Recently, a research team led by Prof. WANG Hao from the National Center for Nanoscience and Technology (NCNST) of the Chinese Academy of Sciences (CAS), collaborating with Profs. Omid C. Farokhzad and SHI Jinjun from Harvard Medical School, as well as MEI Lin from Sun Yat-Sen University, reported a novel anti-tumor strategy by combing with mRNA drugs and tumor immunotherapy. This work was published in Science Translational Medicine, and selected as the cover article.
Recent clinical studies have shown that PTEN mutation or loss is markedly associated with reduced T cell infiltration at tumor sites and poor response or resistance to PD-1 blockade therapy. The loss of PTEN may contribute to the accumulation of suppressive immune cells, such as myeloid-derived suppressor cells (MDSCs) and regulatory T (Treg) cells, as well as the formation of an immunosuppressive microenvironment (TME) during tumor initiation and progression. It is largely unknown whether the restoration of functional PTEN may modulate the TME and improve the tumor’s sensitivity to immune checkpoint blockade (ICB) therapy.
To address this issue, the research team developed a novel nanomedicine by combining mRNA and nanotechnology, which can efficiently deliver exogenous PTEN mRNA to the tumor site and successfully restore the tumor suppressor function of PTEN, and induce tumor cells immunogenic death. This mRNA nanomedicine has also shown excellent therapeutic effects and good safety in different tumor models (melanoma xenograft tumor, prostate tumor orthotopic model and transgenic mouse model). PTEN mRNA nanoparticles can reverse the immunosuppressive TME by promoting CD8+ T cell infiltration of the tumor tissue, enhancing the expression of proinflammatory cytokines such as interleukin-12, tumor necrosis factor-α, and interferon-γ, and reducing regulatory T cells and myeloid-derived suppressor cells. The combination of PTEN mRNA nanoparticles with an immune checkpoint inhibitor, anti-programmed death 1 antibody, exhibits an improved anti-tumor immunotherapy effect in preclinical models.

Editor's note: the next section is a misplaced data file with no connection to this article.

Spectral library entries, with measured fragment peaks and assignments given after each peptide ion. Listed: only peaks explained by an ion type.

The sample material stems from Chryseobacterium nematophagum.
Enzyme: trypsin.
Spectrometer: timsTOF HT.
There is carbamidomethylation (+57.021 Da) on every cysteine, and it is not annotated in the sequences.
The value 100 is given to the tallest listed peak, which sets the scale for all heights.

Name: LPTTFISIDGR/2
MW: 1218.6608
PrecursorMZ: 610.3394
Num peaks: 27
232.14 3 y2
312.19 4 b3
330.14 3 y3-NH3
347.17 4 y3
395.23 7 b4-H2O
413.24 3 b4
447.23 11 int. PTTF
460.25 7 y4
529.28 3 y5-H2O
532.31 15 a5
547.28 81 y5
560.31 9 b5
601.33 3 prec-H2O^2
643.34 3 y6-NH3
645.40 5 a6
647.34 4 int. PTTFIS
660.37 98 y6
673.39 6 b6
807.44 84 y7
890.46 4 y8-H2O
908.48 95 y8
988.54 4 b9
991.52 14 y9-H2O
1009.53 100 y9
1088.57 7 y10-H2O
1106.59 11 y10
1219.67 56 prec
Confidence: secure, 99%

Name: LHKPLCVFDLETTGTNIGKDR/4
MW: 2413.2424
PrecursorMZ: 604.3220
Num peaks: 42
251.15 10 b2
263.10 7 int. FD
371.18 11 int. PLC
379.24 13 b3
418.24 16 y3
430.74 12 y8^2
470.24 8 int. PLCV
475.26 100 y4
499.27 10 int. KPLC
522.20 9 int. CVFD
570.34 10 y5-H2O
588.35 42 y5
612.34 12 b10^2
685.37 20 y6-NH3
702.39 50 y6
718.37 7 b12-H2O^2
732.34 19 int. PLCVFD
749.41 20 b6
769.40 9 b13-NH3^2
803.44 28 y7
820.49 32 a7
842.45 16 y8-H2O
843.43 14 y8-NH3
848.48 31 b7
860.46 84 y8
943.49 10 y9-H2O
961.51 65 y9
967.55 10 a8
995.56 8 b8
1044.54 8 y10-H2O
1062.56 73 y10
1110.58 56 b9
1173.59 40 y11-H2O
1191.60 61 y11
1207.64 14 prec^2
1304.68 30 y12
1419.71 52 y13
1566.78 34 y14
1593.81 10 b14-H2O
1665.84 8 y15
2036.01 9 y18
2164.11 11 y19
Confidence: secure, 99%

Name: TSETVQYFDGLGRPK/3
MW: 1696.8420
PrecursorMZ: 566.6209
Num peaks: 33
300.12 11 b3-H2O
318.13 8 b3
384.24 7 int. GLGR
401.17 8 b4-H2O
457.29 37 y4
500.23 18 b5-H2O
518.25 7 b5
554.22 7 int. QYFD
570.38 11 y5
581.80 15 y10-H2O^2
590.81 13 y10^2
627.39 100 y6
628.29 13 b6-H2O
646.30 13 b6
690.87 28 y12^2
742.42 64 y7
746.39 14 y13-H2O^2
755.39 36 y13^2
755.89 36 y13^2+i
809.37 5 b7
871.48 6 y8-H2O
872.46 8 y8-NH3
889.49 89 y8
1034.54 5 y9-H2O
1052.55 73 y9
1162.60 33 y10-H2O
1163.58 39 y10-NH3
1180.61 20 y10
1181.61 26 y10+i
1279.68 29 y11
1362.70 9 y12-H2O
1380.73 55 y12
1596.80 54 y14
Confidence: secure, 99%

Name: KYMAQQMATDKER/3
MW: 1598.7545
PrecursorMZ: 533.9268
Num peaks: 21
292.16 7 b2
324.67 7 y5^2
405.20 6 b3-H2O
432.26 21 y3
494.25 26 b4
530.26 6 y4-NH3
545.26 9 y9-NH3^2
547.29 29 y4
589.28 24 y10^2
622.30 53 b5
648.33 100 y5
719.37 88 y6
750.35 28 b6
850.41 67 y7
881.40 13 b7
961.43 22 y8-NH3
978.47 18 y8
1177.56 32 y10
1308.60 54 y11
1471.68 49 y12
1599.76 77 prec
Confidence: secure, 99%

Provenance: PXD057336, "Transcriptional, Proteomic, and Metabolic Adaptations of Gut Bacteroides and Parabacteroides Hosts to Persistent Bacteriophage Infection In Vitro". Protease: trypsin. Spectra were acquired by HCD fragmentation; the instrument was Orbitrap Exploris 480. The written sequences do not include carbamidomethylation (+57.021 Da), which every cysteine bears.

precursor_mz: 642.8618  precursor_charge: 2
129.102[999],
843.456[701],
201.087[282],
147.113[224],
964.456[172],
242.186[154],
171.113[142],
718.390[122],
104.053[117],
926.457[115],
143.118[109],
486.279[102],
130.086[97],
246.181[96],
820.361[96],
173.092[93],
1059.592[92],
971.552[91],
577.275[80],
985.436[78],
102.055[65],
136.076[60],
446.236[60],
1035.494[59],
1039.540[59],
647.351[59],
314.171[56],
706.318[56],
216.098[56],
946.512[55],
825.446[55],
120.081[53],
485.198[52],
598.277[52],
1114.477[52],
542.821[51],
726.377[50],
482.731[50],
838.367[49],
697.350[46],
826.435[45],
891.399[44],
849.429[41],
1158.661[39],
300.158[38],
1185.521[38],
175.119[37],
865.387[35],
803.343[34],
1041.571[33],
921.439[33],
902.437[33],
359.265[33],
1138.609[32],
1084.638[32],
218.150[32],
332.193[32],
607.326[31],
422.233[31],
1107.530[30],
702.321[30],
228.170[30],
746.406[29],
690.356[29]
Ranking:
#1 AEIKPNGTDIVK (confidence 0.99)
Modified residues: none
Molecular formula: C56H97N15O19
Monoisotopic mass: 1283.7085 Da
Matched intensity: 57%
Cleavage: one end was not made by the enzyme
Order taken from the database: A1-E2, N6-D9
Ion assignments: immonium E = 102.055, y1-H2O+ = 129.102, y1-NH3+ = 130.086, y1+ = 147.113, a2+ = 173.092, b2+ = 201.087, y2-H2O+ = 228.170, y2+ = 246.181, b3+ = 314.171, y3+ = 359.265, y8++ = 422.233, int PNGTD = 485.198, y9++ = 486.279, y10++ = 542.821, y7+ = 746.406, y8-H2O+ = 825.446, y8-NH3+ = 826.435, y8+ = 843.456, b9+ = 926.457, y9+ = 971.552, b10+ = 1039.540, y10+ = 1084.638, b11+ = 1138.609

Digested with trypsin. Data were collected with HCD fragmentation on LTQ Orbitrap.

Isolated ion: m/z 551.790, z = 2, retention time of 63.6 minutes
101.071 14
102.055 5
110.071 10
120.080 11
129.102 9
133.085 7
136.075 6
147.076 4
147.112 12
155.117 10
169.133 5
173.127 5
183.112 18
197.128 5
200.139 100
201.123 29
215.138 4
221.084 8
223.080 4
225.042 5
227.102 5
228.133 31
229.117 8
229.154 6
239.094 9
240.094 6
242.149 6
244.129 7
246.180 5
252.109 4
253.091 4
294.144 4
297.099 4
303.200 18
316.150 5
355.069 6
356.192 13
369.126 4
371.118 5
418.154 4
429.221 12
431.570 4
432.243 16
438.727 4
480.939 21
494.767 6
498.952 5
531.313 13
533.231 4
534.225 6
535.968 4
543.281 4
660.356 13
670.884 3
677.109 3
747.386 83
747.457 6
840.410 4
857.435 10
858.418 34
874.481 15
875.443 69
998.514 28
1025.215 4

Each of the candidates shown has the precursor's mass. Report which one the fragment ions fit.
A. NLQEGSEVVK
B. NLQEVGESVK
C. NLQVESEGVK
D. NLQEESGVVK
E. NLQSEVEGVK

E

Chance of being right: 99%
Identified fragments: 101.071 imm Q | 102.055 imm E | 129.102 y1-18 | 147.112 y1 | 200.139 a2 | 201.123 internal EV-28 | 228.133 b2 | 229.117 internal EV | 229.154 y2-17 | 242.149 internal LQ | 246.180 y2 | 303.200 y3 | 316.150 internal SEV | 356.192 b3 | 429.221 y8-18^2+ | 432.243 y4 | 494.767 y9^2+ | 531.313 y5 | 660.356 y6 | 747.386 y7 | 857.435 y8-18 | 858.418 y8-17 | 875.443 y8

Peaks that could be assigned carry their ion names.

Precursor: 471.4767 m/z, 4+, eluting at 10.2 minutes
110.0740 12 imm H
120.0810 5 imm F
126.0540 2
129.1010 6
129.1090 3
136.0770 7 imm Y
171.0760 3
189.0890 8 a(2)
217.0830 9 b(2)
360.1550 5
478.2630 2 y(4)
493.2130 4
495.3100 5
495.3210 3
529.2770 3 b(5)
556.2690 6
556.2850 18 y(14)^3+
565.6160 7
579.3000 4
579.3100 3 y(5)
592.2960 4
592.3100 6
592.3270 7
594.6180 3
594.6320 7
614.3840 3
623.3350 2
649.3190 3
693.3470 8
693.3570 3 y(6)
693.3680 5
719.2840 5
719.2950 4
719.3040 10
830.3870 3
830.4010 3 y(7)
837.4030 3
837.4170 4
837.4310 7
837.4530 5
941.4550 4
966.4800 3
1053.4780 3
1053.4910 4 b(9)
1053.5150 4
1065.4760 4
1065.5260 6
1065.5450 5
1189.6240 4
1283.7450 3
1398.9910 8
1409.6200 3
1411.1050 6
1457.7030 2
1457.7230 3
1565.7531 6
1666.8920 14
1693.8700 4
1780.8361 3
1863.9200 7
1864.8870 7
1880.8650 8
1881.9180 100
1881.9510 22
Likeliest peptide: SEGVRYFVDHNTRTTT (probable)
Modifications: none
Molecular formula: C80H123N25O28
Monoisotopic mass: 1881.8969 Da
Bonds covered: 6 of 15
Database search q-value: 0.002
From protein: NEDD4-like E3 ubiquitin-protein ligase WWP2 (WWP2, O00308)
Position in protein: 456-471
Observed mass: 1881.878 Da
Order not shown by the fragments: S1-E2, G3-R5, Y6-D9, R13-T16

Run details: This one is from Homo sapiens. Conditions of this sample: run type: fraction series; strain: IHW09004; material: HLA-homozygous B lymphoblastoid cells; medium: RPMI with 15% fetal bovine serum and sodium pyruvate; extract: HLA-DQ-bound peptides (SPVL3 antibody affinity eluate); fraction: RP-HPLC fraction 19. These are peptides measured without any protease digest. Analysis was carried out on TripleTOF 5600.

This study provides a robust and potent strategy for eliciting anti-tumor immune responses that may be useful against different cancer types possessing PTEN loss or mutation, and scientists expect that the combination of mRNA nanomedicine with ICB therapy could lead to development of tumor suppressor pathway-specific precision immunotherapy for effective and safe cancer treatment.
Figure: Preclinical study on the combination therapy of novel PTEN mRNA nanomedicine and immune checkpoint inhibitor
National Center for Nanoscience and Technology